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Despite the gender barriers, women must persist in cyber

Mar 21, 20177 mins
CareersIT Strategy

Why women still only represent 11 percent of the global information security workforce

glass ceiling executive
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During my years as a high school teacher, I was pregnant twice. I remember having a conversation with my former principal during one of those pregnancies. While I don’t recall many of the details of our exchange, there was one statement that will forever be branded in my memory.

“I know you’re really emotional right now because you are pregnant,” he said. Needless to say, there was definitely a culture of gender bias at the school, as there is in so many other workplaces. The information security space is no different.

Joyce Brocaglia, CEO and founder, Executive Women’s Forum on Information Security, Risk Management & Privacy (EWF) and Lynn Terwoerds executive director, EWF co-authored the 2017 Global Information Security Workforce Study: Women in Cybersecurity. What they found is that the statistics around gender are quite slow to change.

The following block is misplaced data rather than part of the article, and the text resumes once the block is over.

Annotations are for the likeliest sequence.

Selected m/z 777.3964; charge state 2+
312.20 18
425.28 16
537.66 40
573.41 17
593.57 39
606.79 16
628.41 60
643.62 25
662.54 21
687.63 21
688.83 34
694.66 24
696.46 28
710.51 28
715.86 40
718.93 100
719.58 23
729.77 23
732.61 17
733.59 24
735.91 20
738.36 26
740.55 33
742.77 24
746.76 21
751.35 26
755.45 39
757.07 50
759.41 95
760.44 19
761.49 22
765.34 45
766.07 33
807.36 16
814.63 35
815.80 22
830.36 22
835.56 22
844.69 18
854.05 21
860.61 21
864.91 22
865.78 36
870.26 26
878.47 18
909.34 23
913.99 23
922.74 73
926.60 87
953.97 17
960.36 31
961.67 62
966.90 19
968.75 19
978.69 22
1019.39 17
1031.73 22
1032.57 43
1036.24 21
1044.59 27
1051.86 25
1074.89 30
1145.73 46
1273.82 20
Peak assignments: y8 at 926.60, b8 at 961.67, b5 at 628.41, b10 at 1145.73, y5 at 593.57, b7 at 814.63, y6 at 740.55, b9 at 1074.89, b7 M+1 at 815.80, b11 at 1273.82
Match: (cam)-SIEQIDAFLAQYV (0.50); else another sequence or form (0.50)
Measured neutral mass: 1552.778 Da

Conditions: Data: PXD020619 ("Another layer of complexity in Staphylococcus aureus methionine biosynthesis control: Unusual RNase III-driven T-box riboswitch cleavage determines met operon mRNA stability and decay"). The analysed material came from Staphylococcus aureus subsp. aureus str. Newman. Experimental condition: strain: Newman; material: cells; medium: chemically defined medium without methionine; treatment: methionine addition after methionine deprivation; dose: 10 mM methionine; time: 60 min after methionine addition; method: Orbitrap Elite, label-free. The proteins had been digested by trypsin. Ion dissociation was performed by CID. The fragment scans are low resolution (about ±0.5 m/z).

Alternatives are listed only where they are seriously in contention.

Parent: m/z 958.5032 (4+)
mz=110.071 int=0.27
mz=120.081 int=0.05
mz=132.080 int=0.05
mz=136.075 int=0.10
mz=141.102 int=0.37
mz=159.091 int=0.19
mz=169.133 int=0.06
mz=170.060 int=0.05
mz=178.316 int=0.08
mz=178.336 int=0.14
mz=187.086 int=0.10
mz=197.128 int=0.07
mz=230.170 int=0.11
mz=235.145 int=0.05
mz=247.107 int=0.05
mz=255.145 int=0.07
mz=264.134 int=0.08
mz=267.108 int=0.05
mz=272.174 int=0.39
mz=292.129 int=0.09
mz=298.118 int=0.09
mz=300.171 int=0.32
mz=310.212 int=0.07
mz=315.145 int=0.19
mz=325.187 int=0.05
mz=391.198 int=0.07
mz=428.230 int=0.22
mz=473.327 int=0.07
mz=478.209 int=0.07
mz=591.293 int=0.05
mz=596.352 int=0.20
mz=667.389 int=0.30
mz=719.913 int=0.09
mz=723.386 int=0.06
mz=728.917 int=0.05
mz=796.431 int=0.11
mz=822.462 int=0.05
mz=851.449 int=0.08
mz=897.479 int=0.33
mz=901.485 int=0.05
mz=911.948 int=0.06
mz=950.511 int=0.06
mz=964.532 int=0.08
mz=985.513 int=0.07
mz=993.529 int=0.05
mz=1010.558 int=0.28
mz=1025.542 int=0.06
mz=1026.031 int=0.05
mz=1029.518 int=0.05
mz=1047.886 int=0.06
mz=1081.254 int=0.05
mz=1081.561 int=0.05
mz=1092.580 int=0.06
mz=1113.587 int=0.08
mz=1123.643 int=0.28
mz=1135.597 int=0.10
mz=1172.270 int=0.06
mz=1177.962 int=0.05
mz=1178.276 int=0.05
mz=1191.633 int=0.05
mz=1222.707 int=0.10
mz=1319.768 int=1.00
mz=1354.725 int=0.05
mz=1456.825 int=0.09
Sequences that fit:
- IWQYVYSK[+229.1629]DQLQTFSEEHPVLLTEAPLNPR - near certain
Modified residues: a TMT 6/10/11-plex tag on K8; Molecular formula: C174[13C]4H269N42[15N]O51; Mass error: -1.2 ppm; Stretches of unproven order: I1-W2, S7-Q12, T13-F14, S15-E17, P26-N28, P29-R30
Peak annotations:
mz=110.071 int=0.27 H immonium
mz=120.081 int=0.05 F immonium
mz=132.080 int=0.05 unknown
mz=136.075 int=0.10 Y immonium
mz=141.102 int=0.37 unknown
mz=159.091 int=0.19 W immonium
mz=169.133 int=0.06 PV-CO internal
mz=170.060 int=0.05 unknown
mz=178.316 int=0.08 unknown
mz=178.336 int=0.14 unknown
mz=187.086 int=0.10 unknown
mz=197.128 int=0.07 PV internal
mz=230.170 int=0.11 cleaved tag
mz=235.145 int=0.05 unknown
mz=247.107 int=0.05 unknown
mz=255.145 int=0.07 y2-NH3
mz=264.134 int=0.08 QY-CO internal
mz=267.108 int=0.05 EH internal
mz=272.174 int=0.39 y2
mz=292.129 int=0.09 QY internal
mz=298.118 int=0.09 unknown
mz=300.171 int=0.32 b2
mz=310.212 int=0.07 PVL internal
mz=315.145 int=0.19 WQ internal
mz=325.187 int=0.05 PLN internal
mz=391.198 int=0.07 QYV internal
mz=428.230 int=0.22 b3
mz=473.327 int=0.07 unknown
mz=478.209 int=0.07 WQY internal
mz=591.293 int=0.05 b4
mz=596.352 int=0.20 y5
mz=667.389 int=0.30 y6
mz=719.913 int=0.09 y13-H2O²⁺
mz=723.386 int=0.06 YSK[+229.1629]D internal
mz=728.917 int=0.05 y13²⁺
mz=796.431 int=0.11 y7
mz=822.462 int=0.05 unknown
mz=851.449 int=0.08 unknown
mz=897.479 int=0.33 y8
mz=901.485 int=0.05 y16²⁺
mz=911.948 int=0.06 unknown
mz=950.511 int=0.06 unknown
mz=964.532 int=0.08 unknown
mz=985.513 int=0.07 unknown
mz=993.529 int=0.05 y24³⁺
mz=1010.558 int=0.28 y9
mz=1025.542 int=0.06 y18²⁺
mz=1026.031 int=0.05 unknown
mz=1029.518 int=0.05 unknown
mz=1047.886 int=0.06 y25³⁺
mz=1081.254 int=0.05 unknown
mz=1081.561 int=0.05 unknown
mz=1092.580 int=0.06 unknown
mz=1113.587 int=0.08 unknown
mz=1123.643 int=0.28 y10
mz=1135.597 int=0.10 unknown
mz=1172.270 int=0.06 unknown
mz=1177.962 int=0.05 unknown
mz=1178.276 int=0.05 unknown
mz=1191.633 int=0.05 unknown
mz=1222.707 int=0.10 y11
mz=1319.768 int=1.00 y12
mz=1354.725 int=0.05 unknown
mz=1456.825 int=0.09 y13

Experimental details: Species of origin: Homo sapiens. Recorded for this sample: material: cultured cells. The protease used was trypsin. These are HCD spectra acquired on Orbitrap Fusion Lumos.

Women still only comprise 11 percent of the global information security workforce, said the EWF study. They also found that 51 percent of women in the cybersecurity industry in North America, Latin America and the UK have experienced some form of discrimination.

Yet, when I talk with women in the industry, most acknowledge they know it’s out there, but it’s never happened to them personally.

According to a recent ISACA report, “Breaking Gender Barriers“, workplace bias is both real and endemic. “Bias against women can be insidious. It can take subtle forms—from being overlooked in meetings, to having ideas dismissed only to be usurped by male colleagues later, to inexplicably being passed over for promotions.”

Moreover, “Only 8 percent of women surveyed by ISACA say they’ve never experienced gender bias in the workplace.” Yet, the individual stories of having experienced these tendencies of bias toward women remain largely untold.